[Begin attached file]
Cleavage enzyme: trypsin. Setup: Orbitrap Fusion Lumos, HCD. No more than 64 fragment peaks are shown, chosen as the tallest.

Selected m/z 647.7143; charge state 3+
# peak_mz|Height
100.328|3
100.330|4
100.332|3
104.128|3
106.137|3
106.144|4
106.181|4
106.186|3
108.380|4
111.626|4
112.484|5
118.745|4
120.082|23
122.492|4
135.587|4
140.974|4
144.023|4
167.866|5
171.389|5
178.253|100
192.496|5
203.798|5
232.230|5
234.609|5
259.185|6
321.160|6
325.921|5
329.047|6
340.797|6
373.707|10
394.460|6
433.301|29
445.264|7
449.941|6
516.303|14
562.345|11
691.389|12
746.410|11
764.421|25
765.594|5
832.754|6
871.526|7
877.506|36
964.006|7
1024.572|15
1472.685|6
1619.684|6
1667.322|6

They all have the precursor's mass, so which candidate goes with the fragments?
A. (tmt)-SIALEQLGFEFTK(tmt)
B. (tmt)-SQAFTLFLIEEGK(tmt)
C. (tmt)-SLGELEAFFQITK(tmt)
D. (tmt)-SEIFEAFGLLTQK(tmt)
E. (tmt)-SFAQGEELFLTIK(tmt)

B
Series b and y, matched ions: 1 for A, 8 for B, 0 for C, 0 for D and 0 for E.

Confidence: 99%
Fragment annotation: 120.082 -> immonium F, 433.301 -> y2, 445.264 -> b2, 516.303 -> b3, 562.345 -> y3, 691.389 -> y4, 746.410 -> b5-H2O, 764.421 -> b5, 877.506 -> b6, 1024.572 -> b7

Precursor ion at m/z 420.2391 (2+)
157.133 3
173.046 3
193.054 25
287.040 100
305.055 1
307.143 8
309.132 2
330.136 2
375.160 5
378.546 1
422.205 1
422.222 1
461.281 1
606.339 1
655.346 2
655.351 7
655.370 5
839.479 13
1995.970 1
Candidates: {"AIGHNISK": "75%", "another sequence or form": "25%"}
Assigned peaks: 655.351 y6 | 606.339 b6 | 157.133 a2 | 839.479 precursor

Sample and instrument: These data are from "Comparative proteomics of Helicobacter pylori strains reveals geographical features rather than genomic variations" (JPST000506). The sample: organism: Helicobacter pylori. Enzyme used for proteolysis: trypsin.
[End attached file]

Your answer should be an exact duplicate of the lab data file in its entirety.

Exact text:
Cleavage enzyme: trypsin. Setup: Orbitrap Fusion Lumos, HCD. No more than 64 fragment peaks are shown, chosen as the tallest.

Selected m/z 647.7143; charge state 3+
# peak_mz|Height
100.328|3
100.330|4
100.332|3
104.128|3
106.137|3
106.144|4
106.181|4
106.186|3
108.380|4
111.626|4
112.484|5
118.745|4
120.082|23
122.492|4
135.587|4
140.974|4
144.023|4
167.866|5
171.389|5
178.253|100
192.496|5
203.798|5
232.230|5
234.609|5
259.185|6
321.160|6
325.921|5
329.047|6
340.797|6
373.707|10
394.460|6
433.301|29
445.264|7
449.941|6
516.303|14
562.345|11
691.389|12
746.410|11
764.421|25
765.594|5
832.754|6
871.526|7
877.506|36
964.006|7
1024.572|15
1472.685|6
1619.684|6
1667.322|6

They all have the precursor's mass, so which candidate goes with the fragments?
A. (tmt)-SIALEQLGFEFTK(tmt)
B. (tmt)-SQAFTLFLIEEGK(tmt)
C. (tmt)-SLGELEAFFQITK(tmt)
D. (tmt)-SEIFEAFGLLTQK(tmt)
E. (tmt)-SFAQGEELFLTIK(tmt)

B
Series b and y, matched ions: 1 for A, 8 for B, 0 for C, 0 for D and 0 for E.

Confidence: 99%
Fragment annotation: 120.082 -> immonium F, 433.301 -> y2, 445.264 -> b2, 516.303 -> b3, 562.345 -> y3, 691.389 -> y4, 746.410 -> b5-H2O, 764.421 -> b5, 877.506 -> b6, 1024.572 -> b7

Precursor ion at m/z 420.2391 (2+)
157.133 3
173.046 3
193.054 25
287.040 100
305.055 1
307.143 8
309.132 2
330.136 2
375.160 5
378.546 1
422.205 1
422.222 1
461.281 1
606.339 1
655.346 2
655.351 7
655.370 5
839.479 13
1995.970 1
Candidates: {"AIGHNISK": "75%", "another sequence or form": "25%"}
Assigned peaks: 655.351 y6 | 606.339 b6 | 157.133 a2 | 839.479 precursor

Sample and instrument: These data are from "Comparative proteomics of Helicobacter pylori strains reveals geographical features rather than genomic variations" (JPST000506). The sample: organism: Helicobacter pylori. Enzyme used for proteolysis: trypsin.